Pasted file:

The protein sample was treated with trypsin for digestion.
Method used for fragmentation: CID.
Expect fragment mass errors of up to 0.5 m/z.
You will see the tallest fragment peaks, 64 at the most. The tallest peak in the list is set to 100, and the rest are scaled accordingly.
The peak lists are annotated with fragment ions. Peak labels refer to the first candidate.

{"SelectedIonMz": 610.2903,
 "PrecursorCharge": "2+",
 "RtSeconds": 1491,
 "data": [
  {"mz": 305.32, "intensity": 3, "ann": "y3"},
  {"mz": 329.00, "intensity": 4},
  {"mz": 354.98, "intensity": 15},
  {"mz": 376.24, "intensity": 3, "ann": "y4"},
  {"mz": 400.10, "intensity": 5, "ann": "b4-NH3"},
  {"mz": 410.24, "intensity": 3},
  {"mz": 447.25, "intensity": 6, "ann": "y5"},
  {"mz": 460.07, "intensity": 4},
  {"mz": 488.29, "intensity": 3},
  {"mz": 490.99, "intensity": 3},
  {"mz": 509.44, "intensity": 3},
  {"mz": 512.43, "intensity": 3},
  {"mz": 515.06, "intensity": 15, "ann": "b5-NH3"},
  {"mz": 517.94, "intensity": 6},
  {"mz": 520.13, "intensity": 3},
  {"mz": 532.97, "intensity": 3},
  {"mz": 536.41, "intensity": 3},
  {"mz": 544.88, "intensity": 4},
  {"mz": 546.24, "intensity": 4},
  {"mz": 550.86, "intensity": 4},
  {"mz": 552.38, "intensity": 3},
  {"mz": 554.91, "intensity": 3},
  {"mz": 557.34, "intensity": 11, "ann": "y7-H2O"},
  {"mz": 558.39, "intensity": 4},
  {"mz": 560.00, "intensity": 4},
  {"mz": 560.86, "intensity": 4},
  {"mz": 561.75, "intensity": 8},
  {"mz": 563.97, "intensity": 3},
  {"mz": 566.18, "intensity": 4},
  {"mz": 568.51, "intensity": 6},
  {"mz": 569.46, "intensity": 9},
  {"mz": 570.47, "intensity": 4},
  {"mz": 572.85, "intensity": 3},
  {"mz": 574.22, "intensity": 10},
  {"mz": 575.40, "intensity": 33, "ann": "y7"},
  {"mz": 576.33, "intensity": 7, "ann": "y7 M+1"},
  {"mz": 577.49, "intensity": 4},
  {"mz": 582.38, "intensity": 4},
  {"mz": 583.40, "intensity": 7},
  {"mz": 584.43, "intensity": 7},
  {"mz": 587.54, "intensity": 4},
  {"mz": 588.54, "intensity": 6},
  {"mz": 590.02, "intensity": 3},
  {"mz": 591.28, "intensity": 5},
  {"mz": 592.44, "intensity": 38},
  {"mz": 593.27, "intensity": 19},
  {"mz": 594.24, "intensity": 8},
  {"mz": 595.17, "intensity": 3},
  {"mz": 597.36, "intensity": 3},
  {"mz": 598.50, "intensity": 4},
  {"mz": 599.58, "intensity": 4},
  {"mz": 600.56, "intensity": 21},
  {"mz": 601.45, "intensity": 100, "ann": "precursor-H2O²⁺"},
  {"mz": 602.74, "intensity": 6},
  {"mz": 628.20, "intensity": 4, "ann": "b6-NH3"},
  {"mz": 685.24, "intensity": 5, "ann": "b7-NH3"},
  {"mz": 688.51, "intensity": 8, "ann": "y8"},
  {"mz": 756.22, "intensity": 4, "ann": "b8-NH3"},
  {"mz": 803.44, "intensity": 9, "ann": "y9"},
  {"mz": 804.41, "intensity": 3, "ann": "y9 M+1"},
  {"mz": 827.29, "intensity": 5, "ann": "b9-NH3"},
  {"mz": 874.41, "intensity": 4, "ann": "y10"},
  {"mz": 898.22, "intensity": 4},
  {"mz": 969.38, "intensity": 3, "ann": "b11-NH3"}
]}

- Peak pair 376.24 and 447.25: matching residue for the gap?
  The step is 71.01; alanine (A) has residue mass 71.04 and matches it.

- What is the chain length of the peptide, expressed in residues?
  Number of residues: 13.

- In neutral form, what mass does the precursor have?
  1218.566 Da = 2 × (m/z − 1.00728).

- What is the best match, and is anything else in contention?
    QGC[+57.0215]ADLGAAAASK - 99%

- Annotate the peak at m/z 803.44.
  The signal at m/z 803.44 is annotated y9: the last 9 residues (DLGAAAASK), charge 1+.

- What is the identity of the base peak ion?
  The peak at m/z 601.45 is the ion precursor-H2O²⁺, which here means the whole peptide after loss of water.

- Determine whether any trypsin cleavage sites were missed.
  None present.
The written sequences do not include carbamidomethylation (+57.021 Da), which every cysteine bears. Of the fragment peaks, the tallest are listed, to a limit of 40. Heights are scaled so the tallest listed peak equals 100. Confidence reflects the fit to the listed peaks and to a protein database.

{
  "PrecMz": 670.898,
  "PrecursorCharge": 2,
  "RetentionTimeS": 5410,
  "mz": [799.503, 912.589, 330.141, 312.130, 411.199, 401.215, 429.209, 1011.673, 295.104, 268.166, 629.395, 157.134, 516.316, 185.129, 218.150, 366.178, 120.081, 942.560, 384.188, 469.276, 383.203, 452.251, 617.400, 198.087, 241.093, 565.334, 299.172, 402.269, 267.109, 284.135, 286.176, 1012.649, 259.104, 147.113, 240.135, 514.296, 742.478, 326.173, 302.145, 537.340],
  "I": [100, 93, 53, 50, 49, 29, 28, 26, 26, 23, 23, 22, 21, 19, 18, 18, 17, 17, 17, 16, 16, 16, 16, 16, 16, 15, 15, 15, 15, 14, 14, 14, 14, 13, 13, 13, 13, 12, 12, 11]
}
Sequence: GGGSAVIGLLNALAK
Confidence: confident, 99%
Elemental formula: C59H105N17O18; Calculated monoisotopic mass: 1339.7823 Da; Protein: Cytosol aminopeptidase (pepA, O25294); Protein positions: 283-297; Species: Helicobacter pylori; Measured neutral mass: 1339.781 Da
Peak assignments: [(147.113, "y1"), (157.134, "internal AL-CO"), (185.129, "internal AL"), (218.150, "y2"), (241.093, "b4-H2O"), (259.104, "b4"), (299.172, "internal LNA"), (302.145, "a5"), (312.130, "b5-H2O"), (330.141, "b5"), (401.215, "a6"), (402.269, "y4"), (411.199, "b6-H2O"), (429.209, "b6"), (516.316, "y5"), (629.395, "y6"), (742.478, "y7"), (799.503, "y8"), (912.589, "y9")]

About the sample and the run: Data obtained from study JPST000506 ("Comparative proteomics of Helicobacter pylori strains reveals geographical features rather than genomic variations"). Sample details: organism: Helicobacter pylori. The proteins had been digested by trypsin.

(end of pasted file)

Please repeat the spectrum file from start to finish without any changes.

The protein sample was treated with trypsin for digestion.
Method used for fragmentation: CID.
Expect fragment mass errors of up to 0.5 m/z.
You will see the tallest fragment peaks, 64 at the most. The tallest peak in the list is set to 100, and the rest are scaled accordingly.
The peak lists are annotated with fragment ions. Peak labels refer to the first candidate.

{"SelectedIonMz": 610.2903,
 "PrecursorCharge": "2+",
 "RtSeconds": 1491,
 "data": [
  {"mz": 305.32, "intensity": 3, "ann": "y3"},
  {"mz": 329.00, "intensity": 4},
  {"mz": 354.98, "intensity": 15},
  {"mz": 376.24, "intensity": 3, "ann": "y4"},
  {"mz": 400.10, "intensity": 5, "ann": "b4-NH3"},
  {"mz": 410.24, "intensity": 3},
  {"mz": 447.25, "intensity": 6, "ann": "y5"},
  {"mz": 460.07, "intensity": 4},
  {"mz": 488.29, "intensity": 3},
  {"mz": 490.99, "intensity": 3},
  {"mz": 509.44, "intensity": 3},
  {"mz": 512.43, "intensity": 3},
  {"mz": 515.06, "intensity": 15, "ann": "b5-NH3"},
  {"mz": 517.94, "intensity": 6},
  {"mz": 520.13, "intensity": 3},
  {"mz": 532.97, "intensity": 3},
  {"mz": 536.41, "intensity": 3},
  {"mz": 544.88, "intensity": 4},
  {"mz": 546.24, "intensity": 4},
  {"mz": 550.86, "intensity": 4},
  {"mz": 552.38, "intensity": 3},
  {"mz": 554.91, "intensity": 3},
  {"mz": 557.34, "intensity": 11, "ann": "y7-H2O"},
  {"mz": 558.39, "intensity": 4},
  {"mz": 560.00, "intensity": 4},
  {"mz": 560.86, "intensity": 4},
  {"mz": 561.75, "intensity": 8},
  {"mz": 563.97, "intensity": 3},
  {"mz": 566.18, "intensity": 4},
  {"mz": 568.51, "intensity": 6},
  {"mz": 569.46, "intensity": 9},
  {"mz": 570.47, "intensity": 4},
  {"mz": 572.85, "intensity": 3},
  {"mz": 574.22, "intensity": 10},
  {"mz": 575.40, "intensity": 33, "ann": "y7"},
  {"mz": 576.33, "intensity": 7, "ann": "y7 M+1"},
  {"mz": 577.49, "intensity": 4},
  {"mz": 582.38, "intensity": 4},
  {"mz": 583.40, "intensity": 7},
  {"mz": 584.43, "intensity": 7},
  {"mz": 587.54, "intensity": 4},
  {"mz": 588.54, "intensity": 6},
  {"mz": 590.02, "intensity": 3},
  {"mz": 591.28, "intensity": 5},
  {"mz": 592.44, "intensity": 38},
  {"mz": 593.27, "intensity": 19},
  {"mz": 594.24, "intensity": 8},
  {"mz": 595.17, "intensity": 3},
  {"mz": 597.36, "intensity": 3},
  {"mz": 598.50, "intensity": 4},
  {"mz": 599.58, "intensity": 4},
  {"mz": 600.56, "intensity": 21},
  {"mz": 601.45, "intensity": 100, "ann": "precursor-H2O²⁺"},
  {"mz": 602.74, "intensity": 6},
  {"mz": 628.20, "intensity": 4, "ann": "b6-NH3"},
  {"mz": 685.24, "intensity": 5, "ann": "b7-NH3"},
  {"mz": 688.51, "intensity": 8, "ann": "y8"},
  {"mz": 756.22, "intensity": 4, "ann": "b8-NH3"},
  {"mz": 803.44, "intensity": 9, "ann": "y9"},
  {"mz": 804.41, "intensity": 3, "ann": "y9 M+1"},
  {"mz": 827.29, "intensity": 5, "ann": "b9-NH3"},
  {"mz": 874.41, "intensity": 4, "ann": "y10"},
  {"mz": 898.22, "intensity": 4},
  {"mz": 969.38, "intensity": 3, "ann": "b11-NH3"}
]}

- Peak pair 376.24 and 447.25: matching residue for the gap?
  The step is 71.01; alanine (A) has residue mass 71.04 and matches it.

- What is the chain length of the peptide, expressed in residues?
  Number of residues: 13.

- In neutral form, what mass does the precursor have?
  1218.566 Da = 2 × (m/z − 1.00728).

- What is the best match, and is anything else in contention?
    QGC[+57.0215]ADLGAAAASK - 99%

- Annotate the peak at m/z 803.44.
  The signal at m/z 803.44 is annotated y9: the last 9 residues (DLGAAAASK), charge 1+.

- What is the identity of the base peak ion?
  The peak at m/z 601.45 is the ion precursor-H2O²⁺, which here means the whole peptide after loss of water.

- Determine whether any trypsin cleavage sites were missed.
  None present.
The written sequences do not include carbamidomethylation (+57.021 Da), which every cysteine bears. Of the fragment peaks, the tallest are listed, to a limit of 40. Heights are scaled so the tallest listed peak equals 100. Confidence reflects the fit to the listed peaks and to a protein database.

{
  "PrecMz": 670.898,
  "PrecursorCharge": 2,
  "RetentionTimeS": 5410,
  "mz": [799.503, 912.589, 330.141, 312.130, 411.199, 401.215, 429.209, 1011.673, 295.104, 268.166, 629.395, 157.134, 516.316, 185.129, 218.150, 366.178, 120.081, 942.560, 384.188, 469.276, 383.203, 452.251, 617.400, 198.087, 241.093, 565.334, 299.172, 402.269, 267.109, 284.135, 286.176, 1012.649, 259.104, 147.113, 240.135, 514.296, 742.478, 326.173, 302.145, 537.340],
  "I": [100, 93, 53, 50, 49, 29, 28, 26, 26, 23, 23, 22, 21, 19, 18, 18, 17, 17, 17, 16, 16, 16, 16, 16, 16, 15, 15, 15, 15, 14, 14, 14, 14, 13, 13, 13, 13, 12, 12, 11]
}
Sequence: GGGSAVIGLLNALAK
Confidence: confident, 99%
Elemental formula: C59H105N17O18; Calculated monoisotopic mass: 1339.7823 Da; Protein: Cytosol aminopeptidase (pepA, O25294); Protein positions: 283-297; Species: Helicobacter pylori; Measured neutral mass: 1339.781 Da
Peak assignments: [(147.113, "y1"), (157.134, "internal AL-CO"), (185.129, "internal AL"), (218.150, "y2"), (241.093, "b4-H2O"), (259.104, "b4"), (299.172, "internal LNA"), (302.145, "a5"), (312.130, "b5-H2O"), (330.141, "b5"), (401.215, "a6"), (402.269, "y4"), (411.199, "b6-H2O"), (429.209, "b6"), (516.316, "y5"), (629.395, "y6"), (742.478, "y7"), (799.503, "y8"), (912.589, "y9")]

About the sample and the run: Data obtained from study JPST000506 ("Comparative proteomics of Helicobacter pylori strains reveals geographical features rather than genomic variations"). Sample details: organism: Helicobacter pylori. The proteins had been digested by trypsin.